Monday, August 22, 2011

Warcraft 2

Warcraft 2 was a game that I loved when I first played it over 15 years ago. I was playing it through single player, and having a blast. Then one day, I found out a friend also played it. So we set up to play together.

That first match devastated me. I have no idea how he get to me so fast. It was over in less than 7 minutes. My matches with the computer usually lasted 15 to 20 minutes. We tried again, and again I lost. The total defeat soured me from online multiplayer. I went back to playing single player, and I began reading how to play multiplayer. There were some sites back then with strategies, but I could never quite pull it off compared to other people.

What drew me into Warcraft 2 and as a game that highly influence me has almost nothing to do with the game that Blizzard made. Instead, it was the game mods and special map editors that had me enthralled to the game. I would explore Total Conversions of Warcraft 2, and I would replace art assets with my own. I would modify unit behavior, and spell strength, and balance.

I would play with different tilesets. Warcraft 2 showed me the power of user created mods, that I’ve seen and experienced through other games as well: Unreal Tournament, World of Warcraft, Diablo 2, Minecraft and more. Sometimes these mods are encouraged by the company. Other times the company fights against the modders. In the end, I believe that designing the game around allowing for user mods is better than not.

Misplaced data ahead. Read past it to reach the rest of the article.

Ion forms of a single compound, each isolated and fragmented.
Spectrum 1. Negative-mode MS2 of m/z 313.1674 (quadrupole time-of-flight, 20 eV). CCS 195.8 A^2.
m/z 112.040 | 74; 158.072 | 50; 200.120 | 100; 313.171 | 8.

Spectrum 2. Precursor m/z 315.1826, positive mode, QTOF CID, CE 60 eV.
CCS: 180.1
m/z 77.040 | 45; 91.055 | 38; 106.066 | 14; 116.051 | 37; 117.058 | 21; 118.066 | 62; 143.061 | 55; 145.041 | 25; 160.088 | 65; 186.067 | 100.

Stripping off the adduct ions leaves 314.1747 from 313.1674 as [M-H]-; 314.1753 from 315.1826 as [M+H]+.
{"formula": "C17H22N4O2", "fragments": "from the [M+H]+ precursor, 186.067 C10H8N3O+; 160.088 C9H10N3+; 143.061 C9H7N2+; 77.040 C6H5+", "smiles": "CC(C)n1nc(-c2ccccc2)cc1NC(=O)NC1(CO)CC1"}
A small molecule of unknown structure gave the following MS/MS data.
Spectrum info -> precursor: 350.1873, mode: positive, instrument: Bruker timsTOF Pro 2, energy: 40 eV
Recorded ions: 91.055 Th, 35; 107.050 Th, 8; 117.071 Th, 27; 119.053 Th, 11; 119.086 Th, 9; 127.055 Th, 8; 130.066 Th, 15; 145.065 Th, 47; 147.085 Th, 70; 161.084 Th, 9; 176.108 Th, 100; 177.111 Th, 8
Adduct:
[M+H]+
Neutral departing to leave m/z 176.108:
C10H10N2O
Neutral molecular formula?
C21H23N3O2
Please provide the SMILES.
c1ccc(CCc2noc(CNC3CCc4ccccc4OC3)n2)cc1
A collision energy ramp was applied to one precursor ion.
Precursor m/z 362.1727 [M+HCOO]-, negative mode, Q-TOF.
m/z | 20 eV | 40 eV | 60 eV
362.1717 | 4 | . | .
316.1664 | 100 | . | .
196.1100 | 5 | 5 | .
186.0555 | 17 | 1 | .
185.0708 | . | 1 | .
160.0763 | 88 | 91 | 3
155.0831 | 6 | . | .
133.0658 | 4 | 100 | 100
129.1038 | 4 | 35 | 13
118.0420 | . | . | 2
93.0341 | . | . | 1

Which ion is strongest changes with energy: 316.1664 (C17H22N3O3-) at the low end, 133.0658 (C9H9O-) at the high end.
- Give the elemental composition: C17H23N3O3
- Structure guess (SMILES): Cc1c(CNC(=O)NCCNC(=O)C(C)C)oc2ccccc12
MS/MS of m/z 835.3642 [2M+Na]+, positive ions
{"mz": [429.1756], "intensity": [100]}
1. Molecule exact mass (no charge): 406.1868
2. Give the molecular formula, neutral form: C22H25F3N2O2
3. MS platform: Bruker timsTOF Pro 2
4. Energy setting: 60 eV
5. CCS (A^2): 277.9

It adds to the game, and gives players other things to play with in the world you’ve created. At the same time, I can understand the frustration that can occur through what is essentially cheat system.

For example in Team Fortress 2, I went to a server that was running a custom map. I was trying to figure out why so many people were showing up to play on this little deathmatch map that had no strategy and simply resulted in players dying continuously. I then realized that it was an achievement farm map. Needless to say, I left (after I got 3 achievements trying to figure out what was going on). Similarly, many mods for Diablo 2 were used for cheating and gaining power faster or easier.

So the more sandbox the game experience, the more likely that allowing for mods will improve the game. On the other hand, the more the game focuses on requiring balance, and fairness for all (classes, champions, lifestyle choices, etc), the the more likely that the game should not include mods, or only allow mods with certain limitations on how it can affect the game. As Raph Koster says, “Never put anything on the client. The client is in the hands of the enemy. Never ever ever forget this.”
This of course makes sense when dealing with any kind of persistent world. Especially when it requires fairness to maintain a sense of community. This includes games with PVP, MMOs, MOBAs and any game with RMT.

This limits the kinds of games or the kinds of modding that the game designer could allow for the game. Things like GUI mods, or reskins (unless your revenue model is based on such things). Come to think of it, despite how awesome modding is, it has almost no place in any game that wishes to be an esport or to support itself through subscription or RMT.